Back to school is more than a return to physical classrooms, though the return is good and true.
The return is a chance to resume learning and a second chance for every child with a learning challenge, because now is the time to put phonics in motion.
Now is the time to combine reading and rhythm, so to speak, thus inspiring children to read or improve their reading skills while moving their bodies.
As a parent, I know how remote—how distant and impersonal—remote learning is; how there is no substitute for in-person, one-on-one learning, be it in a schoolhouse or a house in which parents homeschool their children.
I also know that children who do not learn to read and write by the third grade are four times more likely not to graduate from high school. Every parent should know this fact, just as every teacher should address this fact, until no child is left behind.
No one is too old to overcome this fact either, as Dr. Terry Kindervater explains in A Stroke of Ill-Fate: From Literacy Expert to Struggling Student, which, as the words in the title say, chronicle the author’s post-stroke recovery.
That Dr. Kindervater is not only the founder of Phonics in Motion (PIM), but also her own savior, that she can read—again—is a testament to her resilience and a testimonial for her program.
The program educates students by truly engaging kids as they are taught with the reading-science aligned multisensory teaching method.
The fun is in learning how to read, so as to have the ability to comprehend what words mean; the confidence to continue reading; and the curiosity to be a lifelong reader. These skills are attainable, in any environment—or in the beauty of the actual environment, at the beach or in the outdoors—where parents and children can read at their own pace.
And yet children suffer for want of instruction.
They also suffer for want of introduction to the joy of language, because when words look and sound strange, or fear and anxiety overwhelm how children feel, learning suffers. The experience must evoke excitement, not dread, in which children have a can-do attitude.
Thankfully, parents and children can learn and laugh as one: reading poetry or prose, or prosody, while expressing themselves through art, music, movement, and all manner of activities.
In other words, language starts with expanding a child’s fluency, spelling, handwriting, and comprehension of words.
The skills come with practice, in a setting where a child has the freedom to practice without fear of failure. The good news is that learning does not require a classroom. Parents can inspire children at home or on the go, while working or traveling, so long as positivity prevails and positive reinforcement predominates.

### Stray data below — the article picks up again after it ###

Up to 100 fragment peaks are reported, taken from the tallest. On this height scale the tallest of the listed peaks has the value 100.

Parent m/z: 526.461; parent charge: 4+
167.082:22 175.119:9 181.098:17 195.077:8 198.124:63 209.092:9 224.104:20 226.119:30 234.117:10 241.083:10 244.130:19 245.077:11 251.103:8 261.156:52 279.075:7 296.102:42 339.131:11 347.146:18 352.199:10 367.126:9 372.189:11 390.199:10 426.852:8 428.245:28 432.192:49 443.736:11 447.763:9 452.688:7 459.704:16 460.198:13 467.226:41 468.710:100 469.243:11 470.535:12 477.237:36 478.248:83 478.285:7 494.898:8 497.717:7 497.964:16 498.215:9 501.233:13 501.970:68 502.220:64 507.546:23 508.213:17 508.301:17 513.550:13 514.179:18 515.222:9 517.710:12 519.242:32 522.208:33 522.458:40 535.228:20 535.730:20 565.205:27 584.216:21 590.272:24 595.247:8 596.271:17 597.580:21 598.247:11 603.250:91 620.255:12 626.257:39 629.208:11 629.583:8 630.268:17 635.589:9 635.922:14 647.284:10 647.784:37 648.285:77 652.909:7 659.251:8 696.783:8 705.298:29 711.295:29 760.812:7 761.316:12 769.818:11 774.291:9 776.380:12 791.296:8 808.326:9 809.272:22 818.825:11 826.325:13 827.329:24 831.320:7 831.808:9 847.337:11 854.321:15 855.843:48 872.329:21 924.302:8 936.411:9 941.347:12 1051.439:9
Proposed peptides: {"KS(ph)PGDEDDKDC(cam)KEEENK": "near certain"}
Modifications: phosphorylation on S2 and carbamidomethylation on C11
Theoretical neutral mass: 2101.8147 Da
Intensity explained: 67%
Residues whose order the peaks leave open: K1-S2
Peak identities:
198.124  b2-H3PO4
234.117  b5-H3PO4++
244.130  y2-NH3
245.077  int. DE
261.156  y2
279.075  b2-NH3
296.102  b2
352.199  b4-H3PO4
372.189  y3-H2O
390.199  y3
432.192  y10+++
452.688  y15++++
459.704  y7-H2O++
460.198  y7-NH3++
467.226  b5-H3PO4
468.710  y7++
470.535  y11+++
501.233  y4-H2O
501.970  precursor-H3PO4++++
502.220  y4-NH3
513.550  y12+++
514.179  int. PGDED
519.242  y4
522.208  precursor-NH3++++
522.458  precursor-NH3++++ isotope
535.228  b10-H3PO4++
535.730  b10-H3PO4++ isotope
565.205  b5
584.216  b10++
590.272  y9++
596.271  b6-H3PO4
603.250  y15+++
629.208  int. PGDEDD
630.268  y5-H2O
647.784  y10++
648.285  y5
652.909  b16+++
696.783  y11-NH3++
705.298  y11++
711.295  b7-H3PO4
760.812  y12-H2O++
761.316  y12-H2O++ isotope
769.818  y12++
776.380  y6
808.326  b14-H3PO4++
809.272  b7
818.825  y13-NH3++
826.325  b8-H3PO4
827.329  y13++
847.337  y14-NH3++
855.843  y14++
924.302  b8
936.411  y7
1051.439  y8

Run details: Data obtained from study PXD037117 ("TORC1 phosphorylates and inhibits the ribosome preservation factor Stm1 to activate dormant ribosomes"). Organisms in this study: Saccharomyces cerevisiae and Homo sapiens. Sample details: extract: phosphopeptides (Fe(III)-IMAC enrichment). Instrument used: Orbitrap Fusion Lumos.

Children need adults to encourage them and advocates to guide them; children need parents to help them, regardless of how many times a child tries or how many trials a child faces, until the formidable is no longer foreign and the obtuse is obvious.
Children need to know that language is fun. Learning is fun, as it should be, when children do not have to deal with stress. For example, I engage my two-year-old daughter with Phonics in Motion’s specific motions for each sound in the English language.
I use these movements throughout the day, when we are in the kitchen or car, doing the motion for /s/ when I tell her she is silly, or when I stop the car and we see a stop sign.
In turn, my daughter feels less like a student and more like an investigator of language. She searches for sounds, and communicates with speech and movement, while learning and having fun. She has a foundation—a foundation based on fun—that is ideal for learning phonics. Fun, too, is in how a child puts pen to paper, or makes words out of paper, using motion to create muscle memory.
By writing or painting or constructing letters, a child learns how each letter not only looks or sounds, but how each letter feels; a child develops a feel for reading. The feeling is both audible and visible. Hearing the words, knowing that the words sound right, is important to a child’s emotional growth. Seeing how many words are right, that the list of words continues to grow, is how a child’s curiosity grows. Listening to how a child reads makes it easier to hear how a child sounds when he or she speaks to someone.
The sound of a confident speaker comes from a child who reads with confidence. The sound comes from parents too, be they parents who speak to entertain or educate through their own means of entertainment.
These skills take time, which is why now is the time to make the most of a new school year.
From these skills children can read and write with greater authority.
By exercising these skills, children can say and spell—and summon—words like incantations on behalf of a better tomorrow.
These skills are exclusive to no one, because all people—parents and children, teachers and students—have a right to support and develop these skills.
These skills are the basis for discovering and embracing the wonders of language.
The wonders are real, rewarding parents and children by renewing their interest in reading.